FAX: (248) 589-0499
WEB: www.inlanddiamond.com

JC Optical Service
(561) 883-5224

Loh Optical Machinery
(262) 255-6001
FAX: (262) 255-6002
WEB: www.loh-optical.com

Marco Ophthalmic
(800) 874-5274
(904) 642-9330
FAX: (904) 642-9338
WEB: www.marcooph.com

Nestor Systems International
(800) NESTORS
(610) 767-5000
FAX: (610) 767-0500

OptiSource
(800) 377-2436
(631) 474-5563
FAX: (631) 473-4292
WEB: www.1-800-optisource.com

Optical Distributors International
(888) 551-2020
(201) 261-1999

Optical Moulding Systems (OMS)
(800) 461-6637
(514) 426-3055
FAX: (514) 426-1138

Optek
(800) 524-5454
(727) 525-2153
FAX: (727) 526-7872
WEB: www.optek-online.com

Optical Works
(800) 688-1806
FAX: (918) 683-9527
WEB: www.opticalworks.com

Phantom Research Laboratories
(800) 821-8729 (California)
(800) 225-5559 (National)
FAX: (619) 280-9908
WEB: www.phantomresearch.com

Practical Systems Inc. (PSI)
(800) 237-8154
FAX: (800) 330-3800
WEB: www.practicalsystems.com

Sadler
(800) 343-3912
(508) 761-8352
FAX: (508) 761-8354

Salem
(800) 234-1982
FAX: (910) 766-1104
FAX: (910) 766-1119

Sentiles Optical Services
(800) 868-9749

Signet Armorlite
(800) 759-4630
(760) 744-4000
FAX: (760) 471-6255
WEB: www.signetarmorlite.com

Smart Lab
(800) 355-0309
FAX: (800) 355-0277
WEB: www.smartlab.com

Super Systems
(800) 543-7376
FAX: (513) 321-2456
WEB: www.superoptical.com

Topcon / ODI
(888) 551-2020
(201) 261-1999
FAX: (201) 634-1326
WEB: www.topcon.com

Tristor Optical
(800) 648-2020
FAX: (800) 466-9640

Universal Photonics
(800) 645-7173
(516) 935-4000
FAX: (516) 935-4039
WEB: www.uniphotonics.thomasregister.com/olc/uniphotonics/home.htm

US Optical Specialties
(800) 227-2252
FAX: (574) 234-3200

Venture Tape
(800) 343-1076
(781) 331-5900
FAX: (781) 871-0065
WEB: www.venturetape.com

Visioneering Research
Laboratories
(800) 837-4000
(727) 849-6604
FAX: (800) 837-4891
WEB: www.vrl.net

Western Optical Supply
(800) 423-3294
(505) 455-1100
FAX: (505) 455-1109
WEB: www.westernoptical.com

TINTING
Action Services
(800) 881-2020
(865) 671-2905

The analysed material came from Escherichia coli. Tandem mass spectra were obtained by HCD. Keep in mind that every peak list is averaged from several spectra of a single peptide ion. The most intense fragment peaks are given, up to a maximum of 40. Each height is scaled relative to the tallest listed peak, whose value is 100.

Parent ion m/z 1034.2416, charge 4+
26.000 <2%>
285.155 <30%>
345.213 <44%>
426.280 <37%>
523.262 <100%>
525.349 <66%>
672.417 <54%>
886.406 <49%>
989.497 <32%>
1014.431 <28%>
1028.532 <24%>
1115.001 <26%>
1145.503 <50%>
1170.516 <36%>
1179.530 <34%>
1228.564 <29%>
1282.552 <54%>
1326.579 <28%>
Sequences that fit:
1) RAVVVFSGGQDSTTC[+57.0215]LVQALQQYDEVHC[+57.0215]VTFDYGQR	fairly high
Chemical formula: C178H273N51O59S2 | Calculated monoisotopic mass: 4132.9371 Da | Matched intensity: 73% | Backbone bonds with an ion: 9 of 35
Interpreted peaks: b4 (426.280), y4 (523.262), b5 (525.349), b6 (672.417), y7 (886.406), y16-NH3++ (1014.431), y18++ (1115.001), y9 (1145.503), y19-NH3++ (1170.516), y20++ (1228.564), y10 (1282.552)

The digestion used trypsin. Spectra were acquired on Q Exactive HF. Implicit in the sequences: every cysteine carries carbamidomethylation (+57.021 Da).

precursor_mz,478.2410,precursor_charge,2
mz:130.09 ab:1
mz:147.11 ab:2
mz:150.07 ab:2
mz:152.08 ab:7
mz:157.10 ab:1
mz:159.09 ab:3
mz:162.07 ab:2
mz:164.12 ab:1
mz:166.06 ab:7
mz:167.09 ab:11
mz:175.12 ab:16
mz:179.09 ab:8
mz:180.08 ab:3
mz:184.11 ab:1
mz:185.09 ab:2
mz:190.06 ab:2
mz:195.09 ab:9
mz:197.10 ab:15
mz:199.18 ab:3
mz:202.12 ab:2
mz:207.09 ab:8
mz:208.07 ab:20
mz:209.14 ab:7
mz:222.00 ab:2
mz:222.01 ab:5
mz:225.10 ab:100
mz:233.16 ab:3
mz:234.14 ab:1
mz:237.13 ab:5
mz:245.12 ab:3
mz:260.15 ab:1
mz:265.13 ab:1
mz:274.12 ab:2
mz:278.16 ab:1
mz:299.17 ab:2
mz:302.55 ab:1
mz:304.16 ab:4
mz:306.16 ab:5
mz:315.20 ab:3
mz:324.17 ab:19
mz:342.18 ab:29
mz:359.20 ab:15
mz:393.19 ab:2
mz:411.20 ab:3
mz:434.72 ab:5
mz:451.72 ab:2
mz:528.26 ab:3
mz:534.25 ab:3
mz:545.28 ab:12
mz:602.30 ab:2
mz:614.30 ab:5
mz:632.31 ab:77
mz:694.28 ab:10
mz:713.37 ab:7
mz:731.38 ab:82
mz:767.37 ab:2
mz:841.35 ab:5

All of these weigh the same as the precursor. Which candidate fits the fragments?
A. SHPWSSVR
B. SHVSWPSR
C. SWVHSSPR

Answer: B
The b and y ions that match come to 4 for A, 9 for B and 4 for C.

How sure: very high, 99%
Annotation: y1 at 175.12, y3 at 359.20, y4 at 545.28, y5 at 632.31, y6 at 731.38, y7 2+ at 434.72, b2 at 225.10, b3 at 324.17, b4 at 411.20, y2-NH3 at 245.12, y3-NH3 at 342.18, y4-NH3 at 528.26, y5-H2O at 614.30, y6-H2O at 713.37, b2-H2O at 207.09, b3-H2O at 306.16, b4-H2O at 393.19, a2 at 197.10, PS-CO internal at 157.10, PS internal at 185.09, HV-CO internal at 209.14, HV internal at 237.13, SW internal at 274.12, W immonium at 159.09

FAX: (800) 881-3030
FAX: (865) 671-2924

Belrose Refracting Equipment
(800) 875-5235
(847) 675-2300
FAX: (847) 675-2303
WEB: www.belroserefracting.com

Bill Fox, Inc.
(972) 722-4608
FAX: (972) 722-8168

Brain Power Inc. (BPI)
(800) 327-2250
(305) 264-4465
FAX: (800) 262-8120
WEB: www.callbpi.com

Briot USA
(800) 292-7468
Fax: (770) 889-8445
WEB: www.briotusa.com

Franel Optical Supply
(800) 327-2070
FAX: (407) 884-1830
WEB: www.franeloptical.com

Grimes Optical Equipment
(800) 749-8427
FAX: (806) 342-4201

Henley Optical
(800) 243-6539
(972) 264-4801
FAX: (972) 264-4803

Inland Diamond
(800) 347-2020
(248) 585-2330
FAX: (248) 589-0499
WEB: www.inlanddiamond.com

Kirk Optical
(516) 378-7800
FAX: (516) 378-5135

Optical Moulding Systems (OMS)
(800) 461-6637
(514) 426-3055
FAX: (514) 426-1138

OptiSource
(800) 377-2436
(631) 474-5563
FAX: (631) 473-4292
WEB: www.1-800-optisource.com

Optical Works
(800) 688-1806
FAX: (918) 683-9527
WEB: www.opticalworks.com

Phantom Research Laboratories
(800) 821-8729 (California)
(800) 225-5559 (National)
FAX: (619) 280-9908
WEB: www.phantomresearch.com

Salem
(800) 234-1982
FAX: (910) 766-1104
FAX: (910) 766-1119

Sentiles Optical Services
(800) 868-9749

Topcon / ODI
(888) 551-2020
(201) 261-1999
FAX: (201) 634-1326
WEB: www.topcon.com

Visioneering Research
Laboratories
(800) 837-4000
(727) 849-6604
FAX: (800) 837-4891
WEB: www.vrl.net

Western Optical Supply
(800) 423-3294
(505) 455-1100
FAX: (505) 455-1109
WEB: www.westernoptical.com

Universal Photonics
(800) 645-7173
(516) 935-4000
FAX: (516) 935-4039
WEB: www.uniphotonics.thomasregister.com/olc/uniphotonics/home.htm

COMPUTERS/SOFTWARE
Delta Add-Power Systems
(504) 837-9835
FAX: (504) 837-9838
WEB: www.addpower.com

Digital Vision, Inc. (DVI)
(503) 231-6606
FAX: (503) 231-4943
WEB: www.thedvi.com

Gerber Coburn Optical
(800) 843-1479
(860) 648-6600
FAX: (800) 316-0994
FAX: (860) 648-6601
WEB: www.gerbercoburn.com

Optical Software Inc. (OSI)
(800) 762-2708 (US)
(800) 939-4227 (Canada)
(506) 857-1707 (Canada)
FAX: (336) 370-1273 (US)
FAX: (506) 853-7512 (Canada)
WEB: www.omics.com

WECO USA
(800) 292-7468
(770) 889-8445
WEB: www.usaweco.com

INSTRUMENTS
Brain Power Inc. (BPI)
(800) 327-2250
(305) 264-4465
FAX: (800) 262-8120
WEB: www.callbpi.com

Grobet-Vigor
(800) 847-4188
(201) 939-6700